By Dr. Irma Campos, Licensed Psychologist
The more we use certain terms in our daily lexicon as business professionals, the more they can lose their essence. I believe this can be said of the following terms: diversity and inclusion, allyship, equality, empowerment, and equity. Unfortunately, the more we say these terms, the more we feel we are living up to what they actually mean too. But that of course is not always the case (although we may be well-intentioned). So that brings me to the topic of this post. How do we know if we are truly demonstrating behaviors consistent with being an ally to an underrepresented group, such as women in leadership? How can we hold ourselves or others accountable?
In 2018, women represented 40% of those in management positions in the United States (Catalyst, 2019). The statistics are extremely troubling when we assess Women of Color in management positions. Women of Color accounted for 12.4% of women in management positions. The barriers that Women of Color (and other individuals of intersecting identities) face professionally will be a topic I will discuss in future posts.
It has been documented that the higher up the leadership ladder (e.g., executive levels), we find less gender (and other underrepresented sociocultural identities) inclusivity for numerous reasons. Many solutions are often offered at the individual level (e.g., managing your own implicit and explicit biases), but I believe the solutions must also be communicated and modeled by the organization. Through my research and consulting experiences with organizations and leaders, here is what I have found that helps in terms of being an ally at the organizational and individual level.
1. Defining tactical goals at the organizational level related to increasing diversity and inclusion while connecting these goals to imperative organizational metrics is a must. These goals should be informed by examination and precise assessment (i.e., assessment through the use of psychometric surveys, focus groups) of what is not working and what is working. An experienced leadership development consultant with training in data analysis and interpretation should ideally facilitate this process.
The tactical goals that are created based on the findings from the examination and assessment process must then be explicitly defined, communicated, and upheld internally and externally by leadership. This top-down approach has worked for countless organizations through multiple mechanisms, including the power of modeling these organizational values and making these values part of the culture. In psychological research, modeling and embedded cultural values have been demonstrated to influence behavior.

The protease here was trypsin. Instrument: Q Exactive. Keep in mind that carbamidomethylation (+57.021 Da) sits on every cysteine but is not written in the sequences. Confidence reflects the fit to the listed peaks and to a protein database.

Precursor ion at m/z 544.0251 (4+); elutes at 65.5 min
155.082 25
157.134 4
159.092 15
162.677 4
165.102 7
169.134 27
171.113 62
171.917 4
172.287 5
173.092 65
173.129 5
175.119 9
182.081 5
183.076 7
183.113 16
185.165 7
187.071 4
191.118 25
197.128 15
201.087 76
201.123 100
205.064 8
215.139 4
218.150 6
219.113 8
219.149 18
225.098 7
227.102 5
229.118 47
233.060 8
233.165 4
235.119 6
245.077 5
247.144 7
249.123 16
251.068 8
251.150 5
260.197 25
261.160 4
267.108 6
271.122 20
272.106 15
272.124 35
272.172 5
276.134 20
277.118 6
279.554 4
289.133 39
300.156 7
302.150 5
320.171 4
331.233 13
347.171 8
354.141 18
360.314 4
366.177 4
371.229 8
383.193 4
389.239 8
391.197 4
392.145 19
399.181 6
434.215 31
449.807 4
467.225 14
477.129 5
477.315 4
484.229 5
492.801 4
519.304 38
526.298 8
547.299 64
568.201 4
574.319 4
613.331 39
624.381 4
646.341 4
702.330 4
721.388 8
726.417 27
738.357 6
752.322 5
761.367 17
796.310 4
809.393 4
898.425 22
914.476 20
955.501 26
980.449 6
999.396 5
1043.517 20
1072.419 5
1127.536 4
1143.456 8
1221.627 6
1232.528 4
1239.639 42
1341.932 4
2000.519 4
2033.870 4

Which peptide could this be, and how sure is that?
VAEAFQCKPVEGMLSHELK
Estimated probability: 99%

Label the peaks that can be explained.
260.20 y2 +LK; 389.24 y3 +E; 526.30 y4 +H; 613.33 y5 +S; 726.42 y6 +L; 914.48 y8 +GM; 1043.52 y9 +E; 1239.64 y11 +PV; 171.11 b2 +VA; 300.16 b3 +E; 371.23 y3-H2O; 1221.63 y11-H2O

2. At the individual level, employees at all levels should be guided in addressing one concrete behavior that has been reported as a general bias or concern experienced by underrepresented individuals. With the right support, employees should be assisted in identifying research-based methods to engage in behavioral change.
As a general place to start, many women in leadership report lived experiences of being devalued or undermined in their positions in both implicit and explicit ways. At previous workplaces, for example, I recall experiences of providing unique contributions and personal ideas that came from a desire to give back to the organizations. Unfortunately, those contributions were attributed and claimed by others under the guise of my being supervised by a more ‘senior-level’ professional. From other women leaders I have heard their painful experiences of offering an exceptional idea or contribution, which in the moment may be overlooked or not attended to, only later to realize someone else has ‘independently’ generated that contribution and subsequently received recognition for doing so.
At the very least, I believe being an ally means fully hearing, seeing, and acknowledging a person for their individual strengths, contributions, and lived experiences in societies and organizations. At the heart of being an ally is ultimately being a compassionate and self-aware being with a commitment not only to change oneself for the better, but to change systems for the better for those who have been underrepresented for generations.
Catalyst, Quick Take: Women in Management (August 7, 2019).